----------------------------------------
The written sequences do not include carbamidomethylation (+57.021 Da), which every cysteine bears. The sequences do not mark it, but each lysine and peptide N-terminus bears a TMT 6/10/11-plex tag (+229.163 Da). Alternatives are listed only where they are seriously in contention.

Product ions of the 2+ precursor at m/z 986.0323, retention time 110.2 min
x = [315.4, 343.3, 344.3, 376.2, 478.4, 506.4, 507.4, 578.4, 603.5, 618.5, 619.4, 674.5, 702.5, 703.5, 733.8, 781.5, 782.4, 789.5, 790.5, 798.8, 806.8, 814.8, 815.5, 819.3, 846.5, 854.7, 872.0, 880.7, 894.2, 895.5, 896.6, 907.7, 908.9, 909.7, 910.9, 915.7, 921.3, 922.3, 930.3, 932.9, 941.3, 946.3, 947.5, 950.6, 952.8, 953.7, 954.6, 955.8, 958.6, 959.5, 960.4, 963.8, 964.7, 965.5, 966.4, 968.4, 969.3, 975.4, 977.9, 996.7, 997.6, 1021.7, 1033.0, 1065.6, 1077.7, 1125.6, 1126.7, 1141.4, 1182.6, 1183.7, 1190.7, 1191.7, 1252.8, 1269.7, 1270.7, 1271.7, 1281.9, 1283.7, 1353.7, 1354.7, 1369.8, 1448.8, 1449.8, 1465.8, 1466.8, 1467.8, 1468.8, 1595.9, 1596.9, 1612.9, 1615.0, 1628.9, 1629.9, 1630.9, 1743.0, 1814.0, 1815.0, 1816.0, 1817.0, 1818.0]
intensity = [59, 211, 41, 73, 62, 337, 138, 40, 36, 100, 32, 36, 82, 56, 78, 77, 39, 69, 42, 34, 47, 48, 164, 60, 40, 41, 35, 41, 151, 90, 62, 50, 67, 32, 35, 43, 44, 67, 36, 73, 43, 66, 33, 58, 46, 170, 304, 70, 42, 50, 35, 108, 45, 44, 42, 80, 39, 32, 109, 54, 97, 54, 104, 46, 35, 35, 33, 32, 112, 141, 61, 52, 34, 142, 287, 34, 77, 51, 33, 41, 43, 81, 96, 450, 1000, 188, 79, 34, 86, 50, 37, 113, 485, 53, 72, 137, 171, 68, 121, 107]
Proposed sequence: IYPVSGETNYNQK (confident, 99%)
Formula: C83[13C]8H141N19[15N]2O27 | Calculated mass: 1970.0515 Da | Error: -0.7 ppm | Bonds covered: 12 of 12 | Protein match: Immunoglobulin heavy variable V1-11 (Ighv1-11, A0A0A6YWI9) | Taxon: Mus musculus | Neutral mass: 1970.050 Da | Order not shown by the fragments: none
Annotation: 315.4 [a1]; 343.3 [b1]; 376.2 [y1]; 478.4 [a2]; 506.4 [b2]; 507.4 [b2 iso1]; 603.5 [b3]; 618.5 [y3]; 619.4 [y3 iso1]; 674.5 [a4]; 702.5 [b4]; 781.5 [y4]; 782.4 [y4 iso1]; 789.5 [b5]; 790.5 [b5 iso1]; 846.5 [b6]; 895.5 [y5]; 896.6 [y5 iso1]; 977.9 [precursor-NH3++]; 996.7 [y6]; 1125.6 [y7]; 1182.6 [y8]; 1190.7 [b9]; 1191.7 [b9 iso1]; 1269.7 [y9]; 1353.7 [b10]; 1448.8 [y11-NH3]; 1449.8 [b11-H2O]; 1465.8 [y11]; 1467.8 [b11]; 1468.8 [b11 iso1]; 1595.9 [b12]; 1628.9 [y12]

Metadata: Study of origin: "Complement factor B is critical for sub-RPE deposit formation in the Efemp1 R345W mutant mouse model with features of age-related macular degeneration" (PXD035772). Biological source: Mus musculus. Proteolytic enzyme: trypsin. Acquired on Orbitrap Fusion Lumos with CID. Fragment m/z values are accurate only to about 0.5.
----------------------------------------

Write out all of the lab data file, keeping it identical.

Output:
The written sequences do not include carbamidomethylation (+57.021 Da), which every cysteine bears. The sequences do not mark it, but each lysine and peptide N-terminus bears a TMT 6/10/11-plex tag (+229.163 Da). Alternatives are listed only where they are seriously in contention.

Product ions of the 2+ precursor at m/z 986.0323, retention time 110.2 min
x = [315.4, 343.3, 344.3, 376.2, 478.4, 506.4, 507.4, 578.4, 603.5, 618.5, 619.4, 674.5, 702.5, 703.5, 733.8, 781.5, 782.4, 789.5, 790.5, 798.8, 806.8, 814.8, 815.5, 819.3, 846.5, 854.7, 872.0, 880.7, 894.2, 895.5, 896.6, 907.7, 908.9, 909.7, 910.9, 915.7, 921.3, 922.3, 930.3, 932.9, 941.3, 946.3, 947.5, 950.6, 952.8, 953.7, 954.6, 955.8, 958.6, 959.5, 960.4, 963.8, 964.7, 965.5, 966.4, 968.4, 969.3, 975.4, 977.9, 996.7, 997.6, 1021.7, 1033.0, 1065.6, 1077.7, 1125.6, 1126.7, 1141.4, 1182.6, 1183.7, 1190.7, 1191.7, 1252.8, 1269.7, 1270.7, 1271.7, 1281.9, 1283.7, 1353.7, 1354.7, 1369.8, 1448.8, 1449.8, 1465.8, 1466.8, 1467.8, 1468.8, 1595.9, 1596.9, 1612.9, 1615.0, 1628.9, 1629.9, 1630.9, 1743.0, 1814.0, 1815.0, 1816.0, 1817.0, 1818.0]
intensity = [59, 211, 41, 73, 62, 337, 138, 40, 36, 100, 32, 36, 82, 56, 78, 77, 39, 69, 42, 34, 47, 48, 164, 60, 40, 41, 35, 41, 151, 90, 62, 50, 67, 32, 35, 43, 44, 67, 36, 73, 43, 66, 33, 58, 46, 170, 304, 70, 42, 50, 35, 108, 45, 44, 42, 80, 39, 32, 109, 54, 97, 54, 104, 46, 35, 35, 33, 32, 112, 141, 61, 52, 34, 142, 287, 34, 77, 51, 33, 41, 43, 81, 96, 450, 1000, 188, 79, 34, 86, 50, 37, 113, 485, 53, 72, 137, 171, 68, 121, 107]
Proposed sequence: IYPVSGETNYNQK (confident, 99%)
Formula: C83[13C]8H141N19[15N]2O27 | Calculated mass: 1970.0515 Da | Error: -0.7 ppm | Bonds covered: 12 of 12 | Protein match: Immunoglobulin heavy variable V1-11 (Ighv1-11, A0A0A6YWI9) | Taxon: Mus musculus | Neutral mass: 1970.050 Da | Order not shown by the fragments: none
Annotation: 315.4 [a1]; 343.3 [b1]; 376.2 [y1]; 478.4 [a2]; 506.4 [b2]; 507.4 [b2 iso1]; 603.5 [b3]; 618.5 [y3]; 619.4 [y3 iso1]; 674.5 [a4]; 702.5 [b4]; 781.5 [y4]; 782.4 [y4 iso1]; 789.5 [b5]; 790.5 [b5 iso1]; 846.5 [b6]; 895.5 [y5]; 896.6 [y5 iso1]; 977.9 [precursor-NH3++]; 996.7 [y6]; 1125.6 [y7]; 1182.6 [y8]; 1190.7 [b9]; 1191.7 [b9 iso1]; 1269.7 [y9]; 1353.7 [b10]; 1448.8 [y11-NH3]; 1449.8 [b11-H2O]; 1465.8 [y11]; 1467.8 [b11]; 1468.8 [b11 iso1]; 1595.9 [b12]; 1628.9 [y12]

Metadata: Study of origin: "Complement factor B is critical for sub-RPE deposit formation in the Efemp1 R345W mutant mouse model with features of age-related macular degeneration" (PXD035772). Biological source: Mus musculus. Proteolytic enzyme: trypsin. Acquired on Orbitrap Fusion Lumos with CID. Fragment m/z values are accurate only to about 0.5.